Local leaders haven’t been shy about expressing their opposition to the state-imposed property tax lid that was inserted into last year’s state budget bill well after midnight when Topeka lawmakers needed overtime to pass a budget that raised taxes and failed to balance it anyway.
Half a year later, the state’s bank account continues to run massive deficits and any Kansan that purchases anything from Colby to Kansas City is paying a higher sales tax rate.
County and city commissioners alike have said the intention of the tax lid loses its luster when its source is considered.
Folks in Topeka, they say, from the legislature to the governor, haven’t shown much of an ability to dot their I’s and cross their T’s when it comes to the Sunflower State’s purse strings. So, local leaders argue, why should they attempt to regulate budgets at the local level?
Riley County counselor Clancy Holeman told county commissioners Thursday there are bills in the Kansas House that attempt to either erase the tax lid completely or at the very least, broaden the lid’s exemptions that local governments can keep out of the tax lid equation.
But there’s a senator, Holeman informed, that has introduced a bill to do the exact opposite.
“His improvement is that now it will become effective this July, if it passes,” Holeman said. “And several of the useful exemptions in the current law will disappear.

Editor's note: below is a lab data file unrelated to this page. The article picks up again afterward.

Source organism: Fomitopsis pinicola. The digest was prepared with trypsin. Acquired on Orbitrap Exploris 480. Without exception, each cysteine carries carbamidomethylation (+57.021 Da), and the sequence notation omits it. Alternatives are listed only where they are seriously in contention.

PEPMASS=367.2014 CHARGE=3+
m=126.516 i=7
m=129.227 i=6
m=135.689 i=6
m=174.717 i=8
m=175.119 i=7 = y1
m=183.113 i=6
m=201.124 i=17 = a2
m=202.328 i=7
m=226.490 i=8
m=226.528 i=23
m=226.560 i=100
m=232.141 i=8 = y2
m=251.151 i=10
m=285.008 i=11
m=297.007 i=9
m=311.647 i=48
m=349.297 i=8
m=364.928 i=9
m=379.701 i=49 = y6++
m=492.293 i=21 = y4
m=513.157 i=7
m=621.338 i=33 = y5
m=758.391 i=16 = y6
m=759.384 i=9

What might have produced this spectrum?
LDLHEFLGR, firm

“There’s very much a double-whammy involved, at least in this one.”
The bill is Kansas Senate Bill 316 and it is being introduced by freshman Pittsburg Sen. Jacob LaTurner, who introduced the original tax lid bill. LaTurner — who was just 24 when he was elected in 2013 — also introduced recent legislation that attempts to protect gun dealers from perceived discrimination.
“In a perfect world, House Bill 2493 would pass,” Holeman said. “But I have no idea how likely that is.”
Holeman told commissioners that now is the time to start considering possible exemptions the county would like to share with the Kansas Association of Counties, who has led efforts to repeal the bill — or at least soften the tax lid’s blow.
Commissioner Ron Wells said what the most frustrating aspect of the bill — and Topeka in general — is that the state implements many laws local governments must follow but fails to fund them. With the tax lid, Wells said Topeka also handcuffs the ability for local government to pay for them.
“That’s super onerous,” he said. “That means the state can do anything they want to, and we can’t raise taxes to cover it.”
“It’s a good way to frame the argument,” he said.
Commissioners also heard from Anne Smith, who is the director of ATA Bus, which provides public transportation in the region through the Flint Hills Area Transportation Agency.
The Kansas Department of Transportation has agreed to fund a new mobility manager position for the growing agency.
After the first year, the county would be required to match 20 percent of the cost for the position.
But with the tax lid situation looming and evolving, Wells — who supports the idea — said he has reservations.
“We don’t know about the tax lid yet,” he said. “But if it takes place July 1 this year, that will certainly have an impact on a lot of things.”
Commissioners later approved the adoption of the Riley County Isolation and Quarantine Plan presented by the county health department.
A full breakdown of Thursday’s meeting agenda and documents — included the full quarantine plan — can be found here.